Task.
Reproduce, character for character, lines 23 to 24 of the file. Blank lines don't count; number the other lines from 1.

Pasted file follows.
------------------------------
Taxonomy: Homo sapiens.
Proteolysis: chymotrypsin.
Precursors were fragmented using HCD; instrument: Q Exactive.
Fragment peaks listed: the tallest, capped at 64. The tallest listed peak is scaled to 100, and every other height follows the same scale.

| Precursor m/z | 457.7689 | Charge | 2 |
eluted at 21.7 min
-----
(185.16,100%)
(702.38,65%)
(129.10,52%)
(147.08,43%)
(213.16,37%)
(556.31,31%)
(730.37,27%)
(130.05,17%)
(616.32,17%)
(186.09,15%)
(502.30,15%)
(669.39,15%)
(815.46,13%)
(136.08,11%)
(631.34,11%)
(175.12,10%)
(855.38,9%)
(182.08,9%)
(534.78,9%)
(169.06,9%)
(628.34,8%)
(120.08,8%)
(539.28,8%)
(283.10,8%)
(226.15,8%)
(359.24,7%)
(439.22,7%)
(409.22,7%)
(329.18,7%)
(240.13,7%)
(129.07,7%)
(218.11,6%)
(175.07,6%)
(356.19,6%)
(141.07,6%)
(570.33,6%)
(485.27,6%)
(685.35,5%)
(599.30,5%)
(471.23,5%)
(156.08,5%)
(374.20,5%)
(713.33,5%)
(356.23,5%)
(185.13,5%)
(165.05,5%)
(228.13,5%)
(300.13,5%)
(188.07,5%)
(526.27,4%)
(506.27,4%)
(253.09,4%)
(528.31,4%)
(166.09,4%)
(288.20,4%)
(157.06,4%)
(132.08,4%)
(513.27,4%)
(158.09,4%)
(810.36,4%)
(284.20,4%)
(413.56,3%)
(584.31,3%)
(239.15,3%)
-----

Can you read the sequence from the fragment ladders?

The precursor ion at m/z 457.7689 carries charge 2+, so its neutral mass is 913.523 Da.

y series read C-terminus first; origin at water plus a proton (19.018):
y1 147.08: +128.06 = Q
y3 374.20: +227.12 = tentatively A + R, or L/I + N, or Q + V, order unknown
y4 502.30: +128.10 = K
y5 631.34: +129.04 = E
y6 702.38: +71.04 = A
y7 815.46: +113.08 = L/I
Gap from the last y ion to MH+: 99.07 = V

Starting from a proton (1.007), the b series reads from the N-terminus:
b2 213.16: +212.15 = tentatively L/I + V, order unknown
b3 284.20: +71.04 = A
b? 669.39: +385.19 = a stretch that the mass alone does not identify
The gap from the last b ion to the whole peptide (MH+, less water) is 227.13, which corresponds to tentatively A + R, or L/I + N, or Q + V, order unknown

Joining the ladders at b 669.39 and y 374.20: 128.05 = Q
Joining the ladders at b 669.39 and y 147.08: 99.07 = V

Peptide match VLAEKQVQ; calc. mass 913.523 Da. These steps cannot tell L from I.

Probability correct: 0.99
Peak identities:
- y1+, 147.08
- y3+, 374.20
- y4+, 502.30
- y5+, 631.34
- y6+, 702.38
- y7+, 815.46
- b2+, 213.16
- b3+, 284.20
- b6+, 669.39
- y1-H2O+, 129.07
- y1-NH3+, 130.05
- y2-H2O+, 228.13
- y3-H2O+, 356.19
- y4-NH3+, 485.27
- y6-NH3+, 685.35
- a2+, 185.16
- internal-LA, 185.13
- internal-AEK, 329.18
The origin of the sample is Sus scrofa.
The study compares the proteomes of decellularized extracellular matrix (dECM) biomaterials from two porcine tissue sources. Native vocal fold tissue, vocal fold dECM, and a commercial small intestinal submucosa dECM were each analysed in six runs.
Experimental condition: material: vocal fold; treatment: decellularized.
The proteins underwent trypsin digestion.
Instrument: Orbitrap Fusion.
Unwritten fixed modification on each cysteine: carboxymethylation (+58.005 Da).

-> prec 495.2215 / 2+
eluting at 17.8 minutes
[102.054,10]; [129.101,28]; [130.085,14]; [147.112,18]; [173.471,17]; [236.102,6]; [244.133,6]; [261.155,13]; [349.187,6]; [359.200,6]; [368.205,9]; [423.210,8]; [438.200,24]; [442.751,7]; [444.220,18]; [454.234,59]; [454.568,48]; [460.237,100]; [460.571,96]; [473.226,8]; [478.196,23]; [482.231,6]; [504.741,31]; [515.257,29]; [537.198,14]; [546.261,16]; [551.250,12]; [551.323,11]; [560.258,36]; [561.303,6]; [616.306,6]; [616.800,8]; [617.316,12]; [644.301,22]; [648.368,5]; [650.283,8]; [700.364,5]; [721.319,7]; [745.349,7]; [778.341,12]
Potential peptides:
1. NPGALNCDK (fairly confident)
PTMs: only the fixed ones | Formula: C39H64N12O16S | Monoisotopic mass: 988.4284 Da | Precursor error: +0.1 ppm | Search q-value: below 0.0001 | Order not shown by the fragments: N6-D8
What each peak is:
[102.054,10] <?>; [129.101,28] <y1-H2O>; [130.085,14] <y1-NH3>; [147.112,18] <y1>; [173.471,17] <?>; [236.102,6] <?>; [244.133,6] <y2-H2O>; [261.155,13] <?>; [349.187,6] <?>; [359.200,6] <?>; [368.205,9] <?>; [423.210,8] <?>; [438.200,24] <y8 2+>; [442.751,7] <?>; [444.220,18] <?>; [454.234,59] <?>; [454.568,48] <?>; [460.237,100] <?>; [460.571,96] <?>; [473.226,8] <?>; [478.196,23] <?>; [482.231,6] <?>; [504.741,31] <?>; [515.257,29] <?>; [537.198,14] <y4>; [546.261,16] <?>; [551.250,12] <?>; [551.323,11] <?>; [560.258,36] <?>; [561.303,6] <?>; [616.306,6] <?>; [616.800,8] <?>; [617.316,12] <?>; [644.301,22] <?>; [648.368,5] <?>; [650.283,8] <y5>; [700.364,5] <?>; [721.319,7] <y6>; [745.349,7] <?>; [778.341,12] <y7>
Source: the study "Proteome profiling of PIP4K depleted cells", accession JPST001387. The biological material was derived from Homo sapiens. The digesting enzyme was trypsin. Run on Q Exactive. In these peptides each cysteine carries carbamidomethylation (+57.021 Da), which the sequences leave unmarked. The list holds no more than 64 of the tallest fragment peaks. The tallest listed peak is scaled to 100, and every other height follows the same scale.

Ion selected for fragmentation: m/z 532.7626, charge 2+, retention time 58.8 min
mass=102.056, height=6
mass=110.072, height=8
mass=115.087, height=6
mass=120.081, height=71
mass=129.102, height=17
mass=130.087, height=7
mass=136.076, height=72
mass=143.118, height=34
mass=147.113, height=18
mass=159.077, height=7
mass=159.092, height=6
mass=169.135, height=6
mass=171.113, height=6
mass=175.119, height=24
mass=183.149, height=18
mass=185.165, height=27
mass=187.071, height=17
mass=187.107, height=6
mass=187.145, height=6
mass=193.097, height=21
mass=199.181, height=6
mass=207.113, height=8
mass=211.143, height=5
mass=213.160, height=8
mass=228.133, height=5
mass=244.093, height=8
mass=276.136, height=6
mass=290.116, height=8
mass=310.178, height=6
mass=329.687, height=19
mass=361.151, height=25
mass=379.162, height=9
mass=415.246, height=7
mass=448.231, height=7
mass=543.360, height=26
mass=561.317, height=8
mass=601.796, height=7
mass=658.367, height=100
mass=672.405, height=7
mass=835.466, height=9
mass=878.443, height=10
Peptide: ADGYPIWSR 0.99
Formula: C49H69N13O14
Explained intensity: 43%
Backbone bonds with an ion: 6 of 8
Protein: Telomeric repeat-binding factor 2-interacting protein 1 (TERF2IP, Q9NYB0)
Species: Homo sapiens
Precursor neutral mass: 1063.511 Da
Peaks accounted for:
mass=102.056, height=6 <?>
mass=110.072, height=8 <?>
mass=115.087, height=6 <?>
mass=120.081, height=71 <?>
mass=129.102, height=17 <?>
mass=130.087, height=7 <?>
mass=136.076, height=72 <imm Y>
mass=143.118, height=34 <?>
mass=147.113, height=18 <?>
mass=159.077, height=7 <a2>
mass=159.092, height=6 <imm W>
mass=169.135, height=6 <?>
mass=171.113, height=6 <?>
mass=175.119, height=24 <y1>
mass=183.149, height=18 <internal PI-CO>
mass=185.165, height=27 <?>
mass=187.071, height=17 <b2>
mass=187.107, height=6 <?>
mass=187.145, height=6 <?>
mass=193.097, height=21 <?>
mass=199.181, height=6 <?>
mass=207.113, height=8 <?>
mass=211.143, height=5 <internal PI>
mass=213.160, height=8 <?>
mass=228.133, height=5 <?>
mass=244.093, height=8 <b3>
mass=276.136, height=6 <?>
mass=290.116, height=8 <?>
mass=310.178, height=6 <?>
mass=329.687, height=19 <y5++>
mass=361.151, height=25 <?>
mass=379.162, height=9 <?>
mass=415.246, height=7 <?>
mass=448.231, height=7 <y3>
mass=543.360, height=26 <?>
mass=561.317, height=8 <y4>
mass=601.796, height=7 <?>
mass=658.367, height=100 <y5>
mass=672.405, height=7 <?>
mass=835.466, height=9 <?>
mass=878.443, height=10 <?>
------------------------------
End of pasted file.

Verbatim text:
(175.12,10%)
(855.38,9%)